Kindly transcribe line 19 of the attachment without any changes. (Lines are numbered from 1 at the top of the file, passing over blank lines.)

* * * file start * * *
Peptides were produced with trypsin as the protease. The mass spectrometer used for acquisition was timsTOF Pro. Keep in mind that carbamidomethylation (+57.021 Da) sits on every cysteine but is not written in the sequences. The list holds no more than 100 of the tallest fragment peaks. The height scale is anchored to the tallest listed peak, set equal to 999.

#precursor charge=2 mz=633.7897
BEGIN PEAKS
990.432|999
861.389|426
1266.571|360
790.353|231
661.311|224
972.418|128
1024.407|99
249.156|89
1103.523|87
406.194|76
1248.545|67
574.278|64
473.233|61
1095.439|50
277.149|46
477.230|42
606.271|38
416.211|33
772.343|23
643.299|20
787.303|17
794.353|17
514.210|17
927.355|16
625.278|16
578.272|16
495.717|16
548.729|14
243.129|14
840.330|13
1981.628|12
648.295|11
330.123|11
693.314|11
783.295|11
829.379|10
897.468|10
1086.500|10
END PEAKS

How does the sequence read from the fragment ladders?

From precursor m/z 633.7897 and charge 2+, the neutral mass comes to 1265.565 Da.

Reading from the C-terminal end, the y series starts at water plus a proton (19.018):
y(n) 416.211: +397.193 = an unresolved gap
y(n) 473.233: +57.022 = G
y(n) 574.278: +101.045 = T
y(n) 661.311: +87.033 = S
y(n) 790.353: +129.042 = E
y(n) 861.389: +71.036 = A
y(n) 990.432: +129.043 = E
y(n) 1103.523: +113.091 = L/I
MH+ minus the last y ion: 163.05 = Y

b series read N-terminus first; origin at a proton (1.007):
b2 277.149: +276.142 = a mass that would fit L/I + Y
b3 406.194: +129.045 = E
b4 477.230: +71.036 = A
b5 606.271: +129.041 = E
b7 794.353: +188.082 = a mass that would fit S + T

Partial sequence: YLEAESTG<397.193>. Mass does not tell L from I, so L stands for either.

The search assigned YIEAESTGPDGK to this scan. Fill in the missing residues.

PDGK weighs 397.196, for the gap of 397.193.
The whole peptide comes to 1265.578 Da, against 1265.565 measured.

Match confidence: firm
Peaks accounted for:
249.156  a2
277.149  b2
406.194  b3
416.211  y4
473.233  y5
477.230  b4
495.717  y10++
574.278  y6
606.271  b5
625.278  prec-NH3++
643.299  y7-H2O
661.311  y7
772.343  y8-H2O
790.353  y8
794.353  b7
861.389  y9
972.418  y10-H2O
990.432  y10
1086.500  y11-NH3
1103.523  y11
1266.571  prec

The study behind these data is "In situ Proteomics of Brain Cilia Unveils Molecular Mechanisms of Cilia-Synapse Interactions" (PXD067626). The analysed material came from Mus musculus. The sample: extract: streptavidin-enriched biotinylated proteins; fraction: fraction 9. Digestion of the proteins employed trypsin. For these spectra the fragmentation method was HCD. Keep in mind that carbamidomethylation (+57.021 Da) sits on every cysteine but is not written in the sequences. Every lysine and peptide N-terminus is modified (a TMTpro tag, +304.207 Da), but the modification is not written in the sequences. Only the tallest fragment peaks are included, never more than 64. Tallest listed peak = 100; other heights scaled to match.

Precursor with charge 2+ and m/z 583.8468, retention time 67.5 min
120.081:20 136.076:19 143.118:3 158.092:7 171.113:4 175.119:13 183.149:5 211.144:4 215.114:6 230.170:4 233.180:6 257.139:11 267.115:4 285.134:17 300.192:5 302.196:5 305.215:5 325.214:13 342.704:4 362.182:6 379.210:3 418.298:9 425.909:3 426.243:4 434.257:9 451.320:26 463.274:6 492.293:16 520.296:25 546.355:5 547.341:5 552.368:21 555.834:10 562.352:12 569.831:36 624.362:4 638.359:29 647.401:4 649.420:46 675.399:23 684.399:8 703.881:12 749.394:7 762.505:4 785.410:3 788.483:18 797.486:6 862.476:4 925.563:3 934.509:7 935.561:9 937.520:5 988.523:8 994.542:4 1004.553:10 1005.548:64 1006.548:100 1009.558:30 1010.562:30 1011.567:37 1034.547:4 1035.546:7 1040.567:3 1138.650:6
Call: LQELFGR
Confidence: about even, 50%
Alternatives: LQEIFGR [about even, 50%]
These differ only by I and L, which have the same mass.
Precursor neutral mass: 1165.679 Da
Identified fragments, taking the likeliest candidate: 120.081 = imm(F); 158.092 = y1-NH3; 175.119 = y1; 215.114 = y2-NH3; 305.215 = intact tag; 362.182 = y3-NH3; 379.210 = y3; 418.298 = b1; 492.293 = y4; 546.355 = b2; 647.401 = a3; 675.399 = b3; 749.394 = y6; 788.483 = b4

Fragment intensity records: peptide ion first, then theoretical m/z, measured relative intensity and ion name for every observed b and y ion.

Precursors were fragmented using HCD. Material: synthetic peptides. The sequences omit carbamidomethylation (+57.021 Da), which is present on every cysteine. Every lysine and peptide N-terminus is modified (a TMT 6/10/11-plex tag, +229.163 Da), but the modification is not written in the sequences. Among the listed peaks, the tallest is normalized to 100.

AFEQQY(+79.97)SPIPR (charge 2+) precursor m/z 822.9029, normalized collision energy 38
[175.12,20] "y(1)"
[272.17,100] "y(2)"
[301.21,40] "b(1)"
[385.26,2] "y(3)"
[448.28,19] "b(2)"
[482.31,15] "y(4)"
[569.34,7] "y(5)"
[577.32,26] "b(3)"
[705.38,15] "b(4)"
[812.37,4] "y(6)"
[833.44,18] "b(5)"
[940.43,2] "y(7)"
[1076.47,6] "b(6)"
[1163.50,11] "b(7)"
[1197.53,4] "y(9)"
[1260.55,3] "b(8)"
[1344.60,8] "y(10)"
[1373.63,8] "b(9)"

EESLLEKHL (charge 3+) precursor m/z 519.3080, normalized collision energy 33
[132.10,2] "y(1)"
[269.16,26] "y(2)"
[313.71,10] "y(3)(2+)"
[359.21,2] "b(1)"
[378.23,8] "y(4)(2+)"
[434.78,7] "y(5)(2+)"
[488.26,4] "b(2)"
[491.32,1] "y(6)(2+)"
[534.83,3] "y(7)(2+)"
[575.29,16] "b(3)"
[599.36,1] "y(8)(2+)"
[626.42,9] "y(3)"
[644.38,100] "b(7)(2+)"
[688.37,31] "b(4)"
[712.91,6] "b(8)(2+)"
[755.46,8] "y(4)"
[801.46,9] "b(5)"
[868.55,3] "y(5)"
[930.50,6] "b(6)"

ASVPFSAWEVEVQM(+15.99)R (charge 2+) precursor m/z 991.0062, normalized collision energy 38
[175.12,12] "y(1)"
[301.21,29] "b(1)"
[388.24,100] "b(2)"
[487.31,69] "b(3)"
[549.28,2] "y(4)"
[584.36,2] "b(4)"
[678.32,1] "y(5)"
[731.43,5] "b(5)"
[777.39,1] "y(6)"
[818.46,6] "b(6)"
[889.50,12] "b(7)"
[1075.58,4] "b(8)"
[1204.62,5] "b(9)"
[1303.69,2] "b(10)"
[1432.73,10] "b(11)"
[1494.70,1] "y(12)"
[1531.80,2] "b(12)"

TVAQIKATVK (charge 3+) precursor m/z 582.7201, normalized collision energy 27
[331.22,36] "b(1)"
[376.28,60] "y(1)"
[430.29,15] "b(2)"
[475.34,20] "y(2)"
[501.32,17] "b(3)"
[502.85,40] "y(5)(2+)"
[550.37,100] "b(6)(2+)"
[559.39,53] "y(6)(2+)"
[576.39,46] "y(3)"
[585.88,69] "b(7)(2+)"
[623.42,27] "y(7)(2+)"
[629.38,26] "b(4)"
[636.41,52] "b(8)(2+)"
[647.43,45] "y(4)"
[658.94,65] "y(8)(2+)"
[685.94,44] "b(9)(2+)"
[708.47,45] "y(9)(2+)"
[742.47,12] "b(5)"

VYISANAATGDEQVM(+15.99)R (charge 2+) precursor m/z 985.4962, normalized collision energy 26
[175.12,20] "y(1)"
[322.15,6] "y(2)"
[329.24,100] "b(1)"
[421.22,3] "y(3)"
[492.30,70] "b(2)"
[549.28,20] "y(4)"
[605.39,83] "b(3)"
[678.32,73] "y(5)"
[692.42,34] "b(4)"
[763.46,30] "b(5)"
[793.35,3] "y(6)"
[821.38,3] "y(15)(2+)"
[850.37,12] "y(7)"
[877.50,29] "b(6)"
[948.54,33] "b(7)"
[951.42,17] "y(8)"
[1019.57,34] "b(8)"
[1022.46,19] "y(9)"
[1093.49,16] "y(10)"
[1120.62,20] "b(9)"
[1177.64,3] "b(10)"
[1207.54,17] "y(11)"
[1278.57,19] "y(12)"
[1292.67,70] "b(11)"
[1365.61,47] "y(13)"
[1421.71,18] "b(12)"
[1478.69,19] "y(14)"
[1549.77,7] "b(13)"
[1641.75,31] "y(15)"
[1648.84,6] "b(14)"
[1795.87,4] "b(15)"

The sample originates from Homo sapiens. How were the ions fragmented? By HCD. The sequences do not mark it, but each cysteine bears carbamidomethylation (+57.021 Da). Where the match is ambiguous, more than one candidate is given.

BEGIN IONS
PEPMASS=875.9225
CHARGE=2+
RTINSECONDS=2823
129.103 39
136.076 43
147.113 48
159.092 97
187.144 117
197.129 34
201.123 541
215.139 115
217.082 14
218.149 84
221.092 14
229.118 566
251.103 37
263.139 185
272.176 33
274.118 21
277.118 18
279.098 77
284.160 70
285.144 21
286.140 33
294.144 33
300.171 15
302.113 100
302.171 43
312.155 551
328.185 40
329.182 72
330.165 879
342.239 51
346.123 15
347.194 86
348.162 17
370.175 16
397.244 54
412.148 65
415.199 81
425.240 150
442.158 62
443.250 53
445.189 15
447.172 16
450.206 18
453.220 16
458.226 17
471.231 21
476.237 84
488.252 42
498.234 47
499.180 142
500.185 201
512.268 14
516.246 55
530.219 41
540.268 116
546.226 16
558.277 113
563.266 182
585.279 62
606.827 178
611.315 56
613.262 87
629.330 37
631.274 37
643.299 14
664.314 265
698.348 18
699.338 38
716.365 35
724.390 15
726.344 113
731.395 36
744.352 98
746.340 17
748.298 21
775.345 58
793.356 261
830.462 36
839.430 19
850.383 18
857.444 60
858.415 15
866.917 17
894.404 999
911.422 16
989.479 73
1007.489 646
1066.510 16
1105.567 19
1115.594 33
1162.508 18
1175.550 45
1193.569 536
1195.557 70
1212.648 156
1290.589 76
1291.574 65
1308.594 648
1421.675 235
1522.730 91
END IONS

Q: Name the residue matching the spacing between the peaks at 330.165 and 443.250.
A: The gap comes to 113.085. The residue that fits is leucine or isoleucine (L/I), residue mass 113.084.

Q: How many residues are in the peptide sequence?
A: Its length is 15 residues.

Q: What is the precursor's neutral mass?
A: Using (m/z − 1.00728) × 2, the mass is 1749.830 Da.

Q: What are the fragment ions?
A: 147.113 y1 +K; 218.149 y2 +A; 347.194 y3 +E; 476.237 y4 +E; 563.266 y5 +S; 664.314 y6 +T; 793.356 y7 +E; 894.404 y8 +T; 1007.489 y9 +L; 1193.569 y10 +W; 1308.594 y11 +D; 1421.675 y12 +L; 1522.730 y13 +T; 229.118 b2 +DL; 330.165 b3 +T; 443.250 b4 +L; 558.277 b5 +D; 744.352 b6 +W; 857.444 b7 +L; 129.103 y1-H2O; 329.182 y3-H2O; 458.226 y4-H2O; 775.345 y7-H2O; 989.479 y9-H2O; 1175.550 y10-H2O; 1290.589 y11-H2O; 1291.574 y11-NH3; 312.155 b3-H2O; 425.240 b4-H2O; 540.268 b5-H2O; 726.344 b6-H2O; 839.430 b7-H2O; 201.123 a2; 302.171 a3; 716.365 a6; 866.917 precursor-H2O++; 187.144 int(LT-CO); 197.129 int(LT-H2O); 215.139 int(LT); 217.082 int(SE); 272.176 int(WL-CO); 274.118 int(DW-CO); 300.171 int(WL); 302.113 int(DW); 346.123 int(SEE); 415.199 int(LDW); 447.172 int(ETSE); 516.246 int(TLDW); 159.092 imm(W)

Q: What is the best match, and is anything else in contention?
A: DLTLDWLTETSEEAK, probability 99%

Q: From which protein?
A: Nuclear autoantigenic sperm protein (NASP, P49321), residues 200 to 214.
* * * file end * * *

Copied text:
477.230|42